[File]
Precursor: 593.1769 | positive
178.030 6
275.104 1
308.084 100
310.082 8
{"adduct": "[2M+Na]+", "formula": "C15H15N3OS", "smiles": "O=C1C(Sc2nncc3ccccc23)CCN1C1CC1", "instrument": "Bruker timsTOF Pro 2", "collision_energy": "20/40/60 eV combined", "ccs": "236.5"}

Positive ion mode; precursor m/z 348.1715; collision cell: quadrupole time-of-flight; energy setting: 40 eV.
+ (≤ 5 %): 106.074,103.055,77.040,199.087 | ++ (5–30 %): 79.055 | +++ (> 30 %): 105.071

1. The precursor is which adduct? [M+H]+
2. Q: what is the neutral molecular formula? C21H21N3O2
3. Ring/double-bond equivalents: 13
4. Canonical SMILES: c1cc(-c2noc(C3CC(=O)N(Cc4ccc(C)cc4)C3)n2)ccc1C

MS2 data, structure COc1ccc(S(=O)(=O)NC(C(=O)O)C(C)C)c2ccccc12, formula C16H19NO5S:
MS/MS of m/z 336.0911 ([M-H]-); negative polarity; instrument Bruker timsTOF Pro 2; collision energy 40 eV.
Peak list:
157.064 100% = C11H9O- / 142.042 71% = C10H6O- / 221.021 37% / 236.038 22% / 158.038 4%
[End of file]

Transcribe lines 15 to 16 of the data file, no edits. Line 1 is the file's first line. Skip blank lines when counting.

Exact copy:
Peak list:
157.064 100% = C11H9O- / 142.042 71% = C10H6O- / 221.021 37% / 236.038 22% / 158.038 4%